Regional housing authority pitched to address workforce needs | PostIndependent.com

Regional housing authority pitched to address workforce needs

About 100 people attended a housing forum last February co-sponsored by the Post Independent at the Third Street Center in Carbondale. The forum brought together city administrators, developers and affordable housing advocates.
Post Independent |

First of two parts.

A regional housing development authority involving multiple area governments and making use of a voter-approved tax or fee may be one way to create the collective clout needed to make serious headway in addressing workforce housing needs for the Roaring Fork Valley.

David Myler, an area land-use attorney who has been involved in several affordable housing projects in the valley and who sits on the Colorado Housing Finance Authority board, has teamed with Bill Lamont, a retired city planner in Boulder and longtime local resident, to pitch the idea to local elected officials.

So far, most city and county governments from Aspen to New Castle have expressed interest in forming a steering committee to start the conversation in earnest.

State law passed in the early 2000s allows for the formation of multijurisdictional housing authorities as a means to take a regional approach to land acquisition and development to address housing needs. The law authorizes up to a 1 percent sales tax, five mills of property tax or impact fees.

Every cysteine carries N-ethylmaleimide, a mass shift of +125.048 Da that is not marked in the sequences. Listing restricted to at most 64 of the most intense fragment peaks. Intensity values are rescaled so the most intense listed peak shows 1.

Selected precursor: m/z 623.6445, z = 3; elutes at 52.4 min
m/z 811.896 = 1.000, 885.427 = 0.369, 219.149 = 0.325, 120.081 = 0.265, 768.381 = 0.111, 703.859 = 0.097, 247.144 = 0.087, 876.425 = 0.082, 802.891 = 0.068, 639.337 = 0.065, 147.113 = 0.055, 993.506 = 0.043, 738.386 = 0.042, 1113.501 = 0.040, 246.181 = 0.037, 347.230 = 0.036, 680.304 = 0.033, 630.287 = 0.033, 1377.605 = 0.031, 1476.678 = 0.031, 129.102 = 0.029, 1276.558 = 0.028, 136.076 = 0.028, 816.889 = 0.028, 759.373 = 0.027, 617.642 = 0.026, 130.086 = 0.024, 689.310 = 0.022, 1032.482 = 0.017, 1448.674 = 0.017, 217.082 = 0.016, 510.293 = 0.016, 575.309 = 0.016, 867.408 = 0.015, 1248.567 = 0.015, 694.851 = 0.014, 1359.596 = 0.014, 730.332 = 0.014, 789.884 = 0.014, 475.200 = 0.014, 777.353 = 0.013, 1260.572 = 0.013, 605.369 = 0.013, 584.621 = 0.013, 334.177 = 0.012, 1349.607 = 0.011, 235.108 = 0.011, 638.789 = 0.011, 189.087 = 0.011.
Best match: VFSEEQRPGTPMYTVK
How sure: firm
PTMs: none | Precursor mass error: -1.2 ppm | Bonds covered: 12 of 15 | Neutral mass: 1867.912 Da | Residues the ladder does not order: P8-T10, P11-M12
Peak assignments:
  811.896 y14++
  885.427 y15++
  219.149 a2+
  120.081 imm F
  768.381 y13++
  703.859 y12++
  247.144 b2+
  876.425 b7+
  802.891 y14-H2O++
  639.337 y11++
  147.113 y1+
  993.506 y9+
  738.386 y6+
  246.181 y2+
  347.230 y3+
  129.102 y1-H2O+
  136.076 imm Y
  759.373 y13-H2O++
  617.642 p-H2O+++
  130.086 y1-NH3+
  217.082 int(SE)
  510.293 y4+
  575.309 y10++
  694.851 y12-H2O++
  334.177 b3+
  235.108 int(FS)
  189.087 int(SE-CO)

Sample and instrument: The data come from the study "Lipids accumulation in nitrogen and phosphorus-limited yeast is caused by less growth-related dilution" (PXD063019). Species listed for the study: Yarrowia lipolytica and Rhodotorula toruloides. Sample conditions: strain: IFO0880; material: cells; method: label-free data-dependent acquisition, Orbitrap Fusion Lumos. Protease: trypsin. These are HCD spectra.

Formation of the authority would be done by intergovernmental agreement, but voter approval would be needed for the funding mechanism, Myler explained.

An initial step for area governments would be to commission a survey-based analysis to help determine the need for workforce housing to serve the needs of both individual communities and the larger valley region, he said.

“If we are going to create a stable workforce in the valley, we need to have a better stock of reasonably affordable housing,” Myler said during a recent presentation to the Glenwood Springs City Council. “There seems to be general agreement in our discussions so far that a regional approach to the production of workforce housing makes some sense.”

If an agreement could be completed by early summer, it’s possible a tax question could be on the ballot in November. Otherwise, the effort would likely have to wait a year, Myler said.

Lamont notes that individual jurisdictions, including Glenwood Springs, have a hard time making any headway in addressing local needs, but collectively area governments would have better success.

“If we can approach it cumulatively, it allows us to utilize bonds and will have a lot more impact,” he said.

Even the Roaring Fork School District, in designating $15 million of its $122 million bond issue that was approved by district voters in 2015 to address teacher housing needs, is able to obtain fewer than 20 residential units for each of the three communities it serves.

“It illustrates the difficulty of going it alone,” Lamont said.

A regional housing authority with a dedicated funding source would be able to identify locations for medium- to high-density housing, preferably close to public transit. It could then purchase land to be developed in partnership with the private sector into a mix of rental and for-sale workforce housing that would likely be deed-restricted in some way to maintain affordable rents and mortgages.